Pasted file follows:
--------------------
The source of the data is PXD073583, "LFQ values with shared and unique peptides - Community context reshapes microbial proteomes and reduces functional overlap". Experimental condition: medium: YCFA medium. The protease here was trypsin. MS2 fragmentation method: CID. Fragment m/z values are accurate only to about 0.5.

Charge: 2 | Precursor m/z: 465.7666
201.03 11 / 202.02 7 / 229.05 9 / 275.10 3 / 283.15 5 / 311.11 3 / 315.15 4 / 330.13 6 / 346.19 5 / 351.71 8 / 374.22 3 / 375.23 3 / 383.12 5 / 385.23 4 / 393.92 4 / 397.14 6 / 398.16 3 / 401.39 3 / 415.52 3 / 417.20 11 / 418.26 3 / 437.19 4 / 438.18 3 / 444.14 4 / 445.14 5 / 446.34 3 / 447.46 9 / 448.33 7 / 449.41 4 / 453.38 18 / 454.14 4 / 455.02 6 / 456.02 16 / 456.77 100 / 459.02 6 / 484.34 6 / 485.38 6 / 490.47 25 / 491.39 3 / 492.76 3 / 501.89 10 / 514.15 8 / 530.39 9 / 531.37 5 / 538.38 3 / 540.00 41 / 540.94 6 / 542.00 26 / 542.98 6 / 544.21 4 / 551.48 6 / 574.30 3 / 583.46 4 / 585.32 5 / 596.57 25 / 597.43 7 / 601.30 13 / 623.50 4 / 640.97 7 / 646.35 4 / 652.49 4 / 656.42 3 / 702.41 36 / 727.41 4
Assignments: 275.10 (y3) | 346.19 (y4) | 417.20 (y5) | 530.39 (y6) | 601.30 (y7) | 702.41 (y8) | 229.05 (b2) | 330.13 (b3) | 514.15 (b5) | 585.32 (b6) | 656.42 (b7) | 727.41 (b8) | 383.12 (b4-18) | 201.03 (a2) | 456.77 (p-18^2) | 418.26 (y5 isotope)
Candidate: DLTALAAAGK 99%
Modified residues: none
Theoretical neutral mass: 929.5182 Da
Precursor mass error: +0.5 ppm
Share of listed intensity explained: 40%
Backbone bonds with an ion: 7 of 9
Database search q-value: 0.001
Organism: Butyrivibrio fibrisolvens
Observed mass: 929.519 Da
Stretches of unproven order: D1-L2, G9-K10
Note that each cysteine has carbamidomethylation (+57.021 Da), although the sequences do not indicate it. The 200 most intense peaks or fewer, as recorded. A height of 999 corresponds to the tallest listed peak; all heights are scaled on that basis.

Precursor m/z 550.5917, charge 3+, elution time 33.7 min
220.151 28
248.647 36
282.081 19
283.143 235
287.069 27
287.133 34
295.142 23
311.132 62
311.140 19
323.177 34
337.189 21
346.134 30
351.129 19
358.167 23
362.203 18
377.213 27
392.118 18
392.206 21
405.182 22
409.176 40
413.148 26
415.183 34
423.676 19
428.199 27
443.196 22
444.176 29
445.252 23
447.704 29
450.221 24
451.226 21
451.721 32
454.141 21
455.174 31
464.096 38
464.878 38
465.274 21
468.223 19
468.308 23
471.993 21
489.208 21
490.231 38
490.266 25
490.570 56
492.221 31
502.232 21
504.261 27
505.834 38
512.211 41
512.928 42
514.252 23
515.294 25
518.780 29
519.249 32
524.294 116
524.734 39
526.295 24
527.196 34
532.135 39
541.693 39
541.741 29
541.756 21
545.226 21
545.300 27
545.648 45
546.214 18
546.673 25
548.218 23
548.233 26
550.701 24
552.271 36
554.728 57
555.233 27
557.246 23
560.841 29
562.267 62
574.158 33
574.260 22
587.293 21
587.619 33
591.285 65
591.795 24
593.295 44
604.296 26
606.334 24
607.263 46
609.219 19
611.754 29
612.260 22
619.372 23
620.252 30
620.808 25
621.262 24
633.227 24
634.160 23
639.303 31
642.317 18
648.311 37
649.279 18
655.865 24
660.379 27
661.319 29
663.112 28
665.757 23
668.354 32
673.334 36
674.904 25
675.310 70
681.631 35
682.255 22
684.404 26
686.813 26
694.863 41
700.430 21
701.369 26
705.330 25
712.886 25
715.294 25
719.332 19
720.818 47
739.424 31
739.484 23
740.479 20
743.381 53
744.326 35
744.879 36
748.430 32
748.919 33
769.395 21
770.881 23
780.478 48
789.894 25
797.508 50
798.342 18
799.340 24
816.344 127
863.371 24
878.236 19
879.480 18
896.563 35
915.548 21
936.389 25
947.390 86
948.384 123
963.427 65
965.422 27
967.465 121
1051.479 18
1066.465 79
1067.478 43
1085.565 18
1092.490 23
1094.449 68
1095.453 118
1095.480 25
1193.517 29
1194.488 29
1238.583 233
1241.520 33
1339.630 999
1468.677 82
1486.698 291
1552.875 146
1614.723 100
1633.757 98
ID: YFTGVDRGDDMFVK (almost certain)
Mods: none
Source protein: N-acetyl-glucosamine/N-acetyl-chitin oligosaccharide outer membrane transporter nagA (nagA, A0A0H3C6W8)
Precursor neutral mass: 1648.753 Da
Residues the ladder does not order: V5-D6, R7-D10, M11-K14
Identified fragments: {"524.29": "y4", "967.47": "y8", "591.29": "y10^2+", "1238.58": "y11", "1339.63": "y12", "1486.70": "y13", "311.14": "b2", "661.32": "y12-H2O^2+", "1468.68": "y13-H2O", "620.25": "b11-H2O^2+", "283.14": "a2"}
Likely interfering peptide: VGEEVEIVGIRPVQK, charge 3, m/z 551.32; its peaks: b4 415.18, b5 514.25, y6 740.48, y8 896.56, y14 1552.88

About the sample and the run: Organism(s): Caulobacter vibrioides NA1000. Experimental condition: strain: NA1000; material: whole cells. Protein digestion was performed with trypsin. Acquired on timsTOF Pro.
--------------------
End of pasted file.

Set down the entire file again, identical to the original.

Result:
The source of the data is PXD073583, "LFQ values with shared and unique peptides - Community context reshapes microbial proteomes and reduces functional overlap". Experimental condition: medium: YCFA medium. The protease here was trypsin. MS2 fragmentation method: CID. Fragment m/z values are accurate only to about 0.5.

Charge: 2 | Precursor m/z: 465.7666
201.03 11 / 202.02 7 / 229.05 9 / 275.10 3 / 283.15 5 / 311.11 3 / 315.15 4 / 330.13 6 / 346.19 5 / 351.71 8 / 374.22 3 / 375.23 3 / 383.12 5 / 385.23 4 / 393.92 4 / 397.14 6 / 398.16 3 / 401.39 3 / 415.52 3 / 417.20 11 / 418.26 3 / 437.19 4 / 438.18 3 / 444.14 4 / 445.14 5 / 446.34 3 / 447.46 9 / 448.33 7 / 449.41 4 / 453.38 18 / 454.14 4 / 455.02 6 / 456.02 16 / 456.77 100 / 459.02 6 / 484.34 6 / 485.38 6 / 490.47 25 / 491.39 3 / 492.76 3 / 501.89 10 / 514.15 8 / 530.39 9 / 531.37 5 / 538.38 3 / 540.00 41 / 540.94 6 / 542.00 26 / 542.98 6 / 544.21 4 / 551.48 6 / 574.30 3 / 583.46 4 / 585.32 5 / 596.57 25 / 597.43 7 / 601.30 13 / 623.50 4 / 640.97 7 / 646.35 4 / 652.49 4 / 656.42 3 / 702.41 36 / 727.41 4
Assignments: 275.10 (y3) | 346.19 (y4) | 417.20 (y5) | 530.39 (y6) | 601.30 (y7) | 702.41 (y8) | 229.05 (b2) | 330.13 (b3) | 514.15 (b5) | 585.32 (b6) | 656.42 (b7) | 727.41 (b8) | 383.12 (b4-18) | 201.03 (a2) | 456.77 (p-18^2) | 418.26 (y5 isotope)
Candidate: DLTALAAAGK 99%
Modified residues: none
Theoretical neutral mass: 929.5182 Da
Precursor mass error: +0.5 ppm
Share of listed intensity explained: 40%
Backbone bonds with an ion: 7 of 9
Database search q-value: 0.001
Organism: Butyrivibrio fibrisolvens
Observed mass: 929.519 Da
Stretches of unproven order: D1-L2, G9-K10
Note that each cysteine has carbamidomethylation (+57.021 Da), although the sequences do not indicate it. The 200 most intense peaks or fewer, as recorded. A height of 999 corresponds to the tallest listed peak; all heights are scaled on that basis.

Precursor m/z 550.5917, charge 3+, elution time 33.7 min
220.151 28
248.647 36
282.081 19
283.143 235
287.069 27
287.133 34
295.142 23
311.132 62
311.140 19
323.177 34
337.189 21
346.134 30
351.129 19
358.167 23
362.203 18
377.213 27
392.118 18
392.206 21
405.182 22
409.176 40
413.148 26
415.183 34
423.676 19
428.199 27
443.196 22
444.176 29
445.252 23
447.704 29
450.221 24
451.226 21
451.721 32
454.141 21
455.174 31
464.096 38
464.878 38
465.274 21
468.223 19
468.308 23
471.993 21
489.208 21
490.231 38
490.266 25
490.570 56
492.221 31
502.232 21
504.261 27
505.834 38
512.211 41
512.928 42
514.252 23
515.294 25
518.780 29
519.249 32
524.294 116
524.734 39
526.295 24
527.196 34
532.135 39
541.693 39
541.741 29
541.756 21
545.226 21
545.300 27
545.648 45
546.214 18
546.673 25
548.218 23
548.233 26
550.701 24
552.271 36
554.728 57
555.233 27
557.246 23
560.841 29
562.267 62
574.158 33
574.260 22
587.293 21
587.619 33
591.285 65
591.795 24
593.295 44
604.296 26
606.334 24
607.263 46
609.219 19
611.754 29
612.260 22
619.372 23
620.252 30
620.808 25
621.262 24
633.227 24
634.160 23
639.303 31
642.317 18
648.311 37
649.279 18
655.865 24
660.379 27
661.319 29
663.112 28
665.757 23
668.354 32
673.334 36
674.904 25
675.310 70
681.631 35
682.255 22
684.404 26
686.813 26
694.863 41
700.430 21
701.369 26
705.330 25
712.886 25
715.294 25
719.332 19
720.818 47
739.424 31
739.484 23
740.479 20
743.381 53
744.326 35
744.879 36
748.430 32
748.919 33
769.395 21
770.881 23
780.478 48
789.894 25
797.508 50
798.342 18
799.340 24
816.344 127
863.371 24
878.236 19
879.480 18
896.563 35
915.548 21
936.389 25
947.390 86
948.384 123
963.427 65
965.422 27
967.465 121
1051.479 18
1066.465 79
1067.478 43
1085.565 18
1092.490 23
1094.449 68
1095.453 118
1095.480 25
1193.517 29
1194.488 29
1238.583 233
1241.520 33
1339.630 999
1468.677 82
1486.698 291
1552.875 146
1614.723 100
1633.757 98
ID: YFTGVDRGDDMFVK (almost certain)
Mods: none
Source protein: N-acetyl-glucosamine/N-acetyl-chitin oligosaccharide outer membrane transporter nagA (nagA, A0A0H3C6W8)
Precursor neutral mass: 1648.753 Da
Residues the ladder does not order: V5-D6, R7-D10, M11-K14
Identified fragments: {"524.29": "y4", "967.47": "y8", "591.29": "y10^2+", "1238.58": "y11", "1339.63": "y12", "1486.70": "y13", "311.14": "b2", "661.32": "y12-H2O^2+", "1468.68": "y13-H2O", "620.25": "b11-H2O^2+", "283.14": "a2"}
Likely interfering peptide: VGEEVEIVGIRPVQK, charge 3, m/z 551.32; its peaks: b4 415.18, b5 514.25, y6 740.48, y8 896.56, y14 1552.88

About the sample and the run: Organism(s): Caulobacter vibrioides NA1000. Experimental condition: strain: NA1000; material: whole cells. Protein digestion was performed with trypsin. Acquired on timsTOF Pro.